‘Soft’ actuator could remove need for robotic tethers

Harvard University researchers have developed an unusual new actuator that they claim could enable robots to operate in an untethered mode.

Because of their ability to manipulate delicate objects and cope well with unexpected environments so-called soft robots are becoming increasingly widely used. However the fluidic actuators that they relay on to move around are often bulky and require large amounts of air or water, which are typically delivered via a tether.

The Harvard device harnesses a phenomenon in which an innovative arrangement of balloons can be used to trigger rapid changes in shape and size with only small changes in volume.

These soft actuators harnessed the power of snap-through instabilities to trigger large outputs with small inputs of fluid.
These soft actuators harnessed the power of snap-through instabilities to trigger large outputs with small inputs of fluid.

A paper in the Proceedings of the National Academy of Sciences explains that the actuator was inspired by a physics experiment in which two balloons are inflated to different sizes and connected via a tube and valve.

When the valve is opened, air flows between the balloons. But instead of equalising in size, as one might expect, the larger balloon inflates more while the smaller balloon deflates. This unexpected behaviour comes from the balloons’ non-linear relationship between pressure and volume, meaning that an increase in volume doesn’t necessarily increase the pressure.

“Similar to the balloons, in our research we connect fluidic segments in such a way that an interplay between their non-linear response results in unexpected behavior,” said Johannes Overvelde, one of the authors of the paper. “Certain combinations of these interconnected segments can result in fast moving instabilities with negligible change in volume.”

These fast-moving instabilities, called snap-through instabilities, trigger large changes in internal pressure, extension, shape, and exerted force, with only small changes in volume.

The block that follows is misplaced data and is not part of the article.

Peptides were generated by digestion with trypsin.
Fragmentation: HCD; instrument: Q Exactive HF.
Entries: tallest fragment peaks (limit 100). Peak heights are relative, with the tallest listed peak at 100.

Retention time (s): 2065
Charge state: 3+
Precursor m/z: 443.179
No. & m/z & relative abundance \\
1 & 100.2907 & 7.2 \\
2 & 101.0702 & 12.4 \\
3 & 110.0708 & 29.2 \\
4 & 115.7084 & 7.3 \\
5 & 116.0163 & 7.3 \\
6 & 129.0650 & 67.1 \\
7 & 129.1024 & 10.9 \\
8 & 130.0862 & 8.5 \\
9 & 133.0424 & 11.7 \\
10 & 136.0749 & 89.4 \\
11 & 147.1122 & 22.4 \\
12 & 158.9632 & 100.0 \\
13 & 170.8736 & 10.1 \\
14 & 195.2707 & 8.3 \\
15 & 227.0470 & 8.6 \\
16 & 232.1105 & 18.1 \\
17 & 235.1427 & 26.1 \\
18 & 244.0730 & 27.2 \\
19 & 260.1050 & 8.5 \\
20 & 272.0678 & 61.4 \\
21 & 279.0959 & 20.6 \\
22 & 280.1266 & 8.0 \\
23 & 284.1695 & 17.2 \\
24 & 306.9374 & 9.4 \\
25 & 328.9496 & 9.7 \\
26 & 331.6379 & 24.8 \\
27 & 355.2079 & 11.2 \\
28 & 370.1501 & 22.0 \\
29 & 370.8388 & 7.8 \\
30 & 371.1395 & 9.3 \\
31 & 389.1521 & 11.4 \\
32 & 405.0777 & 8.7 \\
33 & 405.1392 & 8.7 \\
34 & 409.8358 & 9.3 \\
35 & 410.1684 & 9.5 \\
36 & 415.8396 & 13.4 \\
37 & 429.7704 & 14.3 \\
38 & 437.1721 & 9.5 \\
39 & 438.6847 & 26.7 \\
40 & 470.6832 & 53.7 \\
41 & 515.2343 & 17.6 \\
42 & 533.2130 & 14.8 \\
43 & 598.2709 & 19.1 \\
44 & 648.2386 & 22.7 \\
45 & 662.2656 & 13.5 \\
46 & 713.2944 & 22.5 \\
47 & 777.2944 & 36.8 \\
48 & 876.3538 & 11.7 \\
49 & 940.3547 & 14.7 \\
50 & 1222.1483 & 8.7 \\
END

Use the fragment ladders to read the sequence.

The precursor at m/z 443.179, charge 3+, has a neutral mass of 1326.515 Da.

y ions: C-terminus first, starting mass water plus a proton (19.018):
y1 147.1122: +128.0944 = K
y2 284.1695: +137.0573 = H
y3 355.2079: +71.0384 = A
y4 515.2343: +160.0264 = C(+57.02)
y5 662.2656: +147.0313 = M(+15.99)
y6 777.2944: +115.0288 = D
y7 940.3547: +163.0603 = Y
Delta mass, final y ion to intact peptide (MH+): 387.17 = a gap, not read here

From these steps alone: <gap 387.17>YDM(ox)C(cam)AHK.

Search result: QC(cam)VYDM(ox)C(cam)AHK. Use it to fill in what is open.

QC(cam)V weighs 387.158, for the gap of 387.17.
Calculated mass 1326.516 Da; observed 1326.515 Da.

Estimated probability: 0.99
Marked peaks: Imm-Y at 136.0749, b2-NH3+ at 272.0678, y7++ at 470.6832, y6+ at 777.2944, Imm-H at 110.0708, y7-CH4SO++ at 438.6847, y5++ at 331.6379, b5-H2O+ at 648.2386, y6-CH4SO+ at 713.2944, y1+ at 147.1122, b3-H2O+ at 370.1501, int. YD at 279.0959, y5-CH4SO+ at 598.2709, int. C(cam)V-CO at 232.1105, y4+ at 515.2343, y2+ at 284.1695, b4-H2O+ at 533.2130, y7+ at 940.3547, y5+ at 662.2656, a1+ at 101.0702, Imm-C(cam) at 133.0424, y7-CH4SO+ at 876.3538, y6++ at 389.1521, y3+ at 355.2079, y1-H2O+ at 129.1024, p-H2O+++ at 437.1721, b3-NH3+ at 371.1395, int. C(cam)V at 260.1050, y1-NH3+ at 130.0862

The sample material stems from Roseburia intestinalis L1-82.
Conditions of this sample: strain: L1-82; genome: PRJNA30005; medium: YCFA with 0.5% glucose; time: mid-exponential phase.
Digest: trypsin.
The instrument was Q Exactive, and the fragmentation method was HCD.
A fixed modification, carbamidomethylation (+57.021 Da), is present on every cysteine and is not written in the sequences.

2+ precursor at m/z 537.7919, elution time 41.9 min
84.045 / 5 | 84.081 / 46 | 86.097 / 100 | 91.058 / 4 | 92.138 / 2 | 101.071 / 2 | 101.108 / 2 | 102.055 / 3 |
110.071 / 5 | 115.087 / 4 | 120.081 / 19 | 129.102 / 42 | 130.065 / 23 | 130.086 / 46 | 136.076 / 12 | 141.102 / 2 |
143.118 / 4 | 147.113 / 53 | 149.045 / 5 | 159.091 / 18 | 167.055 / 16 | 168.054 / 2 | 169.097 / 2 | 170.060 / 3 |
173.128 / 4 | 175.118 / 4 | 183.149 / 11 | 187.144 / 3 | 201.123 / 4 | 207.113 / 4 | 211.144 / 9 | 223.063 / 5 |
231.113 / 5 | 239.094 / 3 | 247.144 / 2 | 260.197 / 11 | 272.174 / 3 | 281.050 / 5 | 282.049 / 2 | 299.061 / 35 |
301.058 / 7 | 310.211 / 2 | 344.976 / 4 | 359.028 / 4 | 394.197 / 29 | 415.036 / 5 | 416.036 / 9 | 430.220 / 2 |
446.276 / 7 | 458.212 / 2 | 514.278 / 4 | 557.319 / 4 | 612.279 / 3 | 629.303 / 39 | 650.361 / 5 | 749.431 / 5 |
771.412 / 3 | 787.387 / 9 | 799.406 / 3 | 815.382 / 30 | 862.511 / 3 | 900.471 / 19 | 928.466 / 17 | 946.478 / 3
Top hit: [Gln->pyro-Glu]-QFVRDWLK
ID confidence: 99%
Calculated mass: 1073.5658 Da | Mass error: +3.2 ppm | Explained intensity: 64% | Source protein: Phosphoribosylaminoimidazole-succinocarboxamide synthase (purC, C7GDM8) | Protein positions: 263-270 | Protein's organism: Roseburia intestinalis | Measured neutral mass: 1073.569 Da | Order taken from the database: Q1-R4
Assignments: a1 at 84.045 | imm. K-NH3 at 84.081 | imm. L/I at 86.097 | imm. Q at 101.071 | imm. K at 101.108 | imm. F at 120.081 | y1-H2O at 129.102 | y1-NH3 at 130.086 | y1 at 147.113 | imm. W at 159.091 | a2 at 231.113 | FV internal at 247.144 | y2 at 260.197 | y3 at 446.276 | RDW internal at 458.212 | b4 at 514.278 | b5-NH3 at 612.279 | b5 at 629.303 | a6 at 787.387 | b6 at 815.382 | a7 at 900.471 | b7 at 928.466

In order to understand how these instabilities could be controlled the team built and inflated 36 individual segments with water, and measured how they responded. Then, using a complex computer algorithm, they determined the responses of all possible combinations of the segments.

A total of 630 possible actuators could be assembled from two segments, each with a different combined response. Some of the combinations showed instabilities, others did not. The team selected the preferred response for a specific application. One combination, for example, would lead to a sudden increase in actuator length, moving it like a worm. Another combination would quickly transfer all volume from one segment to another.

These quick movements could be triggered with small amounts of volume. For example, 1ml of water triggered a snap-through instability that resulted in an internal volume flow of 20ml.

“The beauty of these individual segments is that they are easy and cheap to fabricate from off-the-shelve materials. Yet, when you connect segments you get soft actuators with very complex behavior,” Overvelde said in a statement. “By connecting multiple segments, you can embed a simple program in the actuator that is able to perform a complex sequence of local inflation and deflation.”